<p>I have that iron.. its not bad..but maybe its me.. the numbers on the dial are so tiny I cant figure out what temp it is at. I ended up buying a solder/heat gun station (building drones so needed heat gun as well): https://www.amazon.com/gp/product/B01AO7SH80/ref=oh_aui_detailpage_o02_s00?ie=UTF8&amp;psc=1 It works very well, allows more precise (and easier to read) control of heat, and has the heat gun too. :)</p>
<p>Should add that the one I bought heats up almost instantly.. which is nice to not have to wait a minute or two.</p>
<p>Requirement list plzzz</p>
Nice helpful tutorial. :)<br><a href="http://www.helpinghomesservices.in/" rel="nofollow">Home services in Ahmedabad</a>
<p>nice beginner tutorial. Bookmarked!</p>
<p>Hi, I've added your project to the <em style="">&quot;</em><em style="">Beginners Guide to Soldering</em><em style="">&quot;</em> Collection</p><p>This is the link If you are interested:</p><p><a href="http://www.instructables.com/id/Beginners-Guide-to-Soldering/">http://www.instructables.com/id/Beginners-Guide-to...</a></p>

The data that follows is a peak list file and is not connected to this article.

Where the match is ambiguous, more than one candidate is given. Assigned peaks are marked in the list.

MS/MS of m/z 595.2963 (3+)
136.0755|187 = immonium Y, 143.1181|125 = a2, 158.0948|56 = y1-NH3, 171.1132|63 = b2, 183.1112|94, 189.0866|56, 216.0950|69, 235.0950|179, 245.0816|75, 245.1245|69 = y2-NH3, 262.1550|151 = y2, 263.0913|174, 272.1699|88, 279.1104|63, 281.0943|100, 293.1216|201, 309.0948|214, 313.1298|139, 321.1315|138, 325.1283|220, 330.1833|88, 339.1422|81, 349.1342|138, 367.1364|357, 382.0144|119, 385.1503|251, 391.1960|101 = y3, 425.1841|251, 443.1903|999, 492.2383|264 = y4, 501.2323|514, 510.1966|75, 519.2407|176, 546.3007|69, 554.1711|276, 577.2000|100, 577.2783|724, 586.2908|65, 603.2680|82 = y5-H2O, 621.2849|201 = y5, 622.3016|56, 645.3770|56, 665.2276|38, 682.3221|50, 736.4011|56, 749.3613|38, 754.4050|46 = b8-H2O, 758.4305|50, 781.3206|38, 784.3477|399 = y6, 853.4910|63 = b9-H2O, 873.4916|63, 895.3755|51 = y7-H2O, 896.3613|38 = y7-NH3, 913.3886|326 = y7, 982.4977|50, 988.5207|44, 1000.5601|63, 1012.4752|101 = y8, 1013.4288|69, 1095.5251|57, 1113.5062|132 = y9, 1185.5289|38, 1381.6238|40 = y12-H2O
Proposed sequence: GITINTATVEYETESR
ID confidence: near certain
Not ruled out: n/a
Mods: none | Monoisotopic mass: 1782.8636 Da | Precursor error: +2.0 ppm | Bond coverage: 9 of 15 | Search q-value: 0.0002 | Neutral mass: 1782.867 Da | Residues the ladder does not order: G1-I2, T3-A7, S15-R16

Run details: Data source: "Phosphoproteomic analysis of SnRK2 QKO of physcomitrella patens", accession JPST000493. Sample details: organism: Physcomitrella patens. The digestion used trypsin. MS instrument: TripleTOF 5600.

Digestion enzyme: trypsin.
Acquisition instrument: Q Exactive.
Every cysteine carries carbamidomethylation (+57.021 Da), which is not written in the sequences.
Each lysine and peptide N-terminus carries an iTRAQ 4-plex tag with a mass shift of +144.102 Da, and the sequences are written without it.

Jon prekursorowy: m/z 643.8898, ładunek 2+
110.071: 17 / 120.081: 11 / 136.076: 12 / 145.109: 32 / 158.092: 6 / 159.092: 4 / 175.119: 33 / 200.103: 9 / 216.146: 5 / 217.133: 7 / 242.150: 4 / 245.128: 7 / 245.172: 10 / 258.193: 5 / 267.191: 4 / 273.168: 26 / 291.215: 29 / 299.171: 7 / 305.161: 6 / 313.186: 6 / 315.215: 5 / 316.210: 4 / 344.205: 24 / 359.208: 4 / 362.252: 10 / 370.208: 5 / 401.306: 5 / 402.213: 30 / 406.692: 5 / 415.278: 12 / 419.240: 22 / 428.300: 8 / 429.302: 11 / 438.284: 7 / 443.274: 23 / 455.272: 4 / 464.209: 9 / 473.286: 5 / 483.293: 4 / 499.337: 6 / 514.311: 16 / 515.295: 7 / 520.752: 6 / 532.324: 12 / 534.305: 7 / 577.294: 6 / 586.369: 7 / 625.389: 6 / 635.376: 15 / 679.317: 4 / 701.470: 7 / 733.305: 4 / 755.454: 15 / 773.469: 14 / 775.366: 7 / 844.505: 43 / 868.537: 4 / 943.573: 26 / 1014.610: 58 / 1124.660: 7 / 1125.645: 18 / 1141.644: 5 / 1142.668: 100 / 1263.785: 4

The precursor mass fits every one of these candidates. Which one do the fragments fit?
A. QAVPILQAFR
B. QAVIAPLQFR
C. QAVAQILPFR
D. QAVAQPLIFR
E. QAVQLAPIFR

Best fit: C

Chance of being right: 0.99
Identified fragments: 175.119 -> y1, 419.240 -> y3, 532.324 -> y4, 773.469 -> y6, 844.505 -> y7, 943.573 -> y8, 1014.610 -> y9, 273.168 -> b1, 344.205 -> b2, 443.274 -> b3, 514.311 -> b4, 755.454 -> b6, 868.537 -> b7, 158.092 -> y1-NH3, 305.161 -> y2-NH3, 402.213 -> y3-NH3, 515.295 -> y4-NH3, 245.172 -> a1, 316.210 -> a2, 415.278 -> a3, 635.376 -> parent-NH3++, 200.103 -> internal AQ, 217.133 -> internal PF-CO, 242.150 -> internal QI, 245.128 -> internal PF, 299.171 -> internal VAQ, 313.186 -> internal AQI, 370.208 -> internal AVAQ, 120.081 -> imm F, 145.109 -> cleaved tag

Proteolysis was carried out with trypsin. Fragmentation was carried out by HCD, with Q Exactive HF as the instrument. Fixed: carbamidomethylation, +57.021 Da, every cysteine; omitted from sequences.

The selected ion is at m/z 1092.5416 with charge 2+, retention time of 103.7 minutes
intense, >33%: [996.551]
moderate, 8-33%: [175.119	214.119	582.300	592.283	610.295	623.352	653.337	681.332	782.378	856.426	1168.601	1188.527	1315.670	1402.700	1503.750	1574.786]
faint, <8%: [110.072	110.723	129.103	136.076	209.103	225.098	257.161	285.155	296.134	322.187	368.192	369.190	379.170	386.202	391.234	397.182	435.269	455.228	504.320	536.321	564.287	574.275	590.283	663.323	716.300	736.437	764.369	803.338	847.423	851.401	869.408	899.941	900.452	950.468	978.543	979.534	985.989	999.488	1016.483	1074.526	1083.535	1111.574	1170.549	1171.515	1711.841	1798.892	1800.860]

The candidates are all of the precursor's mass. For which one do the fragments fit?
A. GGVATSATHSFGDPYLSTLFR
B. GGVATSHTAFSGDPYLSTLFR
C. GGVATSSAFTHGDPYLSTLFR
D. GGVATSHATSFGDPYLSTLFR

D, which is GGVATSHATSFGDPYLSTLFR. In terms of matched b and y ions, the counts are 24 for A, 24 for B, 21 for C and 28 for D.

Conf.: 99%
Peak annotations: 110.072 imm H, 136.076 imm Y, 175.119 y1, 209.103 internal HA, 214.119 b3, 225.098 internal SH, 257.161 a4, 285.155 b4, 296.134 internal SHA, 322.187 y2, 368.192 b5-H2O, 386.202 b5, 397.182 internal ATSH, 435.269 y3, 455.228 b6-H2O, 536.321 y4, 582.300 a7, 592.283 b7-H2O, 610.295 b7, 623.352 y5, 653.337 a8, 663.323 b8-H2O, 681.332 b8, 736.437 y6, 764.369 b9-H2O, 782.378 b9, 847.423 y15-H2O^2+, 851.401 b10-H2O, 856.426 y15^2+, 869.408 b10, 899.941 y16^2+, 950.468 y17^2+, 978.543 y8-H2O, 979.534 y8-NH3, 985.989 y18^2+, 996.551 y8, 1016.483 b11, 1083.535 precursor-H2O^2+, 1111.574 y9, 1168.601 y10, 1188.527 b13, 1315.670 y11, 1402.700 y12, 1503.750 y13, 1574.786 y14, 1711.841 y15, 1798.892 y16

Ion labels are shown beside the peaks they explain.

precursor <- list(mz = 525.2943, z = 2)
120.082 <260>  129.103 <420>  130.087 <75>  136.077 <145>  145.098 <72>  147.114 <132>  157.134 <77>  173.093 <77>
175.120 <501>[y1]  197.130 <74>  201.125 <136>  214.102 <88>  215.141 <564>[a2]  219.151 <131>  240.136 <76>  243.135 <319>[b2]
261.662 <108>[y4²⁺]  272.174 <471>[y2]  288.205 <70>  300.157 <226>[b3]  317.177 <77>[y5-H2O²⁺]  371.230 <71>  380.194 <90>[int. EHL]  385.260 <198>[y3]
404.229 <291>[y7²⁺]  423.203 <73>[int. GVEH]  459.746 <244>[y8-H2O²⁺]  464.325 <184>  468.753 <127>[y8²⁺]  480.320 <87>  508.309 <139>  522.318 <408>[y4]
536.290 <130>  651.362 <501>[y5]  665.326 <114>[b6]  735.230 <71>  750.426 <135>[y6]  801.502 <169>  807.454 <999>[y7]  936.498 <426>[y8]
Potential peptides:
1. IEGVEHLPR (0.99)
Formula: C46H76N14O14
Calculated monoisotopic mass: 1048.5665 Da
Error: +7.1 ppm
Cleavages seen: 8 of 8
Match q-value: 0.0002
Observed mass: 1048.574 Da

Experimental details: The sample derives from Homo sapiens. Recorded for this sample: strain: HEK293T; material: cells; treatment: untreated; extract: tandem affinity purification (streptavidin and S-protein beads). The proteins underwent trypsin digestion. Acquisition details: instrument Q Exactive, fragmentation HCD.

<p>what do i do when i accidentally soldered my toddler to my chair should i call the police? </p>
<p>take a picture</p>
Make sure your iron is clean, make sure your solder is clean and make sure your work piece is clean and you will have the best opportunity of creating a good solder joint.
I bought a 30W soldering iron from Radio Shack. I'm having a lot of trouble because it takes as long as 90-120 seconds for the solder to heat up. And if I don't touch the solder directly to the iron, it never gets hot enough at all. Plus, the solder doesn't flow well and it turns into balls & blobs. I'm puzzled. What's wrong?
<p>sorry for the late reply</p>